Introduction to Blockchain Technology

What is Blockchain?

The blockchain is a decentralized ledger of all transactions across a peer-to-peer network. Using this technology, participants can confirm transactions without a need for a central clearing authority. Potential applications can include fund transfers, settling trades, voting and many other issues.

This distributed ledger — the first blockchain ledger ever created was for bitcoin, and it set the pattern for others — represents the most innovative and potentially influential aspect of the technology. Participants interact with one another using pseudonyms, and their real identities are encrypted. The ledger uses public-key encryption, which is virtually impossible to break, because a message can be unlocked only when a public and a private element (the latter held only by the recipient) are linked.

The term blockchain is derived from the way transactions are stored. For example, every time a bitcoin is created or changes hands, the ledger automatically creates a new transaction record composed of blocks of data, each encrypted by altering (or “hashing”) part of the previous block. The cryptographic connection between each block and the next forms one link of the chain. This process compounds the mathematical difficulty of committing a successful fraud, because blocks of transactions, as well as individual transactions, are continuously validated. The algorithms also incorporate an ID for each buyer and seller in a transaction, adding those IDs to the block.

Blockchain: How it works

Source: PwC Global

Blockchain: Cryptocurrency

Source: PwC Global

Potentials of Blockchain Technology

Blockchain is, quite simply, a digital, decentralized ledger that keeps a record of all transactions that take place across a peer-to-peer network. The major innovation is that the technology allows market participants to transfer assets across the internet without the need for a centralized third party.

From a business perspective, it’s helpful to think of blockchain technology as a type of next-generation business process improvement software. Collaborative technology, such as blockchain, promises the ability to improve the business processes that occur between companies, radically lowering the “cost of trust.” For this reason, it may offer significantly higher returns for each investment dollar spent than most traditional internal investments.

Financial institutions are exploring how they could also use blockchain technology to upend everything from clearing and settlement to insurance.

Blockchain: Potential Applications

Source: PwC Global

Blockchain: Benefits

Source: PwC Global

A Strategist’s Guide to Blockchain

An expensive work of art changes hands. Neither the buyer nor the seller is named publicly, but the exchange is verified, the provenance of the painting travels with it, and the artwork is automatically insured against theft.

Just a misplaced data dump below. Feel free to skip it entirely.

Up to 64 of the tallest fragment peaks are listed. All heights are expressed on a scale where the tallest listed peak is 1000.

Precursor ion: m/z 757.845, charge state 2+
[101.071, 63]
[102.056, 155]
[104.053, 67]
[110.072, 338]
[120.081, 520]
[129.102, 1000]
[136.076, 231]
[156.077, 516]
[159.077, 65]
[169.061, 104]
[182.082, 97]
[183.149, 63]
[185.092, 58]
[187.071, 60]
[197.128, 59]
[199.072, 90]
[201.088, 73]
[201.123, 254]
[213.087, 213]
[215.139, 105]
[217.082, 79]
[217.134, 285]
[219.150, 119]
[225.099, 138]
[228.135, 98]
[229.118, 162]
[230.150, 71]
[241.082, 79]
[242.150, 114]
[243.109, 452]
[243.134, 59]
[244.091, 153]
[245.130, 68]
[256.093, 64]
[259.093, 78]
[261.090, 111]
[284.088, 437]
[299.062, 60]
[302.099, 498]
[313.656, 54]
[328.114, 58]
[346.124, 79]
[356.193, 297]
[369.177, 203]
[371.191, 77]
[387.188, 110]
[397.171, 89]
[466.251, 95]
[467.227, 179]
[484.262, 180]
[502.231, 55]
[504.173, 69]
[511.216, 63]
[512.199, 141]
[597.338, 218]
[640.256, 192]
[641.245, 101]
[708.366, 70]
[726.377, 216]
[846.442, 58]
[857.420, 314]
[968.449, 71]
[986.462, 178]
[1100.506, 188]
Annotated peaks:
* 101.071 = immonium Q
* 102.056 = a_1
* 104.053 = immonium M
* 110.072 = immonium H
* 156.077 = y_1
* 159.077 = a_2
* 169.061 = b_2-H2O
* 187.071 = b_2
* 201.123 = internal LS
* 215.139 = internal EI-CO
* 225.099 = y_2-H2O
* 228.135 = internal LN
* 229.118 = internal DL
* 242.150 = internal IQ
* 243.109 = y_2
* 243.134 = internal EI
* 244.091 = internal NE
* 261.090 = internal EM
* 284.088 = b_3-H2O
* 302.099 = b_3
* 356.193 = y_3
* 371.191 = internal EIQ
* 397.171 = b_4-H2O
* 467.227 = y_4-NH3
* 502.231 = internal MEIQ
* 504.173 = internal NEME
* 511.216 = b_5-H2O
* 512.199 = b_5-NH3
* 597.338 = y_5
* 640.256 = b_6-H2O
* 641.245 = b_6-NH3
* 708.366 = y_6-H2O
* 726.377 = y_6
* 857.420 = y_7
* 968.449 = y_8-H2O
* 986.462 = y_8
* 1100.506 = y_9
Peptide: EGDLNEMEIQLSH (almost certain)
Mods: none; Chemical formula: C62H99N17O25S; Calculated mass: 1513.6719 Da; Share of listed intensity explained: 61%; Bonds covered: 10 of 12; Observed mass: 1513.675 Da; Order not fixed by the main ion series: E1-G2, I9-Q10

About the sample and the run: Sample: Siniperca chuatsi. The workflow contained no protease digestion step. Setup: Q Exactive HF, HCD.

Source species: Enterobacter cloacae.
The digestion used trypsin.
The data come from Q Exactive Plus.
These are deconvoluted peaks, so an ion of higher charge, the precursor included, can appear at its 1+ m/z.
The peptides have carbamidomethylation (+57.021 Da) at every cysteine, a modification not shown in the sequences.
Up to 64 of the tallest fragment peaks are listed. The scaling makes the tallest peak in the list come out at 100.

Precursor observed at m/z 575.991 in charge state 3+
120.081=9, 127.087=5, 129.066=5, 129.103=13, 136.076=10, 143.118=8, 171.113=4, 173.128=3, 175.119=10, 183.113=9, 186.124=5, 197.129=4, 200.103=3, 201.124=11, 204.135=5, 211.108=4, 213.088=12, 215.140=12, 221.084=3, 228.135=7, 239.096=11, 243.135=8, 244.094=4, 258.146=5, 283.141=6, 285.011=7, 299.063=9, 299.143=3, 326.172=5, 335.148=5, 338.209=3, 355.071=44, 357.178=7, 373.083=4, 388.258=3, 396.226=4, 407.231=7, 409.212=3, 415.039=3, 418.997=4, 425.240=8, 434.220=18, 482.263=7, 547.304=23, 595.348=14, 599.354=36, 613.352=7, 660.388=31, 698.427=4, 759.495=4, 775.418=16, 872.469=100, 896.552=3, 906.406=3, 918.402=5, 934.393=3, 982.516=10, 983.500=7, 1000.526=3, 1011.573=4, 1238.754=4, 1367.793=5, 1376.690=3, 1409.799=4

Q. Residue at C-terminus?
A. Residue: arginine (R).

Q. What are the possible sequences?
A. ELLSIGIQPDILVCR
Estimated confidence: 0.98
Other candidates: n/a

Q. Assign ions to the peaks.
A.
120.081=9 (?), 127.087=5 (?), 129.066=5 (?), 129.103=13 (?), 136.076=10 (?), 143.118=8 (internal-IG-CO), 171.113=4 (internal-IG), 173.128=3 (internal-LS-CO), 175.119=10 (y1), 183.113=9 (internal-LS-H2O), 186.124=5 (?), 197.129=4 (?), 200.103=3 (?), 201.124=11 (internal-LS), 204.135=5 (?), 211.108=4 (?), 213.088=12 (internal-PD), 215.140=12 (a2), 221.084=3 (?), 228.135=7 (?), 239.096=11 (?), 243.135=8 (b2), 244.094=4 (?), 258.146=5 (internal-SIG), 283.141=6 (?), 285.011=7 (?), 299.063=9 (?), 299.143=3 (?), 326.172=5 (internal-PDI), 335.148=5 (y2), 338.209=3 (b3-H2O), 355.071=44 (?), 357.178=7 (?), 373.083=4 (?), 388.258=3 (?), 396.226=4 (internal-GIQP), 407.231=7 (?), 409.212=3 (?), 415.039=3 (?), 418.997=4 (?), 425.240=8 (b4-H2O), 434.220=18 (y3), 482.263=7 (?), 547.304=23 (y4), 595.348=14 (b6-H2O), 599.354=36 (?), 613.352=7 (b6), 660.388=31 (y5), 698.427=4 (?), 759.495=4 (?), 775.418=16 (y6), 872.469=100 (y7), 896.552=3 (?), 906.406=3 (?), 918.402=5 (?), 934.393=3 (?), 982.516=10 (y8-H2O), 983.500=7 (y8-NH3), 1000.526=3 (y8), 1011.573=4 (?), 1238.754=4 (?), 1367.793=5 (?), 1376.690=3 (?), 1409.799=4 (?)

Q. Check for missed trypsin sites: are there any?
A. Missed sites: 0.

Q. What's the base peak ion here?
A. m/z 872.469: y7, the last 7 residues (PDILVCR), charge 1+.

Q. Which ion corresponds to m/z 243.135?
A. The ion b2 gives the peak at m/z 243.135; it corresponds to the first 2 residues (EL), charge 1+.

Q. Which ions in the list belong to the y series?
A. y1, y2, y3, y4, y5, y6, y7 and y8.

The name of the technology that could make all this happen is blockchain. Originally the formal name of the tracking database underlying the digital currency bitcoin, the term is now used broadly to refer to any distributed electronic ledger that uses software algorithms to record transactions with reliability and anonymity. This technology is also sometimes referred to as distributed ledgers (its more generic name), cryptocurrencies (the electronic currencies that first engendered it), bitcoin (the most prominent of those cryptocurrencies), and decentralized verification (the key differentiating attribute of this type of system).

At its heart, blockchain is a self-sustaining, peer-to-peer database technology for managing and recording transactions with no central bank or clearinghouse involvement. Because blockchain verification is handled through algorithms and consensus among multiple computers, the system is presumed immune to tampering, fraud, or political control. It is designed to protect against domination of the network by any single computer or group of computers. Participants are relatively anonymous, identified only by pseudonyms, and every transaction can be relied upon. Moreover, because every core transaction is processed just once, in one shared electronic ledger, blockchain reduces the redundancy and delays that exist in today’s banking system.

One of the most noteworthy features of the blockchain architecture is the decentralized technology, which helps ensure that a transaction is reliably reported. When a blockchain transaction (such as a bitcoin sale) takes place, a number of separate computers, connected across the network, process the algorithm and confirm one another’s calculation. The record of transactions thus continually expands and is shared in real time by thousands of people (hence the name “distributed ledger”). The ledger stores basic information about each transaction — such as sender, receiver, time, asset type, and quantity. The blockchain process ensures validity, by mathematically linking each new transaction to those that came before it. This provides the evidence of the provenance of each transaction in a chain of records going back to the creation of the database, block of code after block after block (see Exhibit 1).

Distributed Ledger

Source: Strategy&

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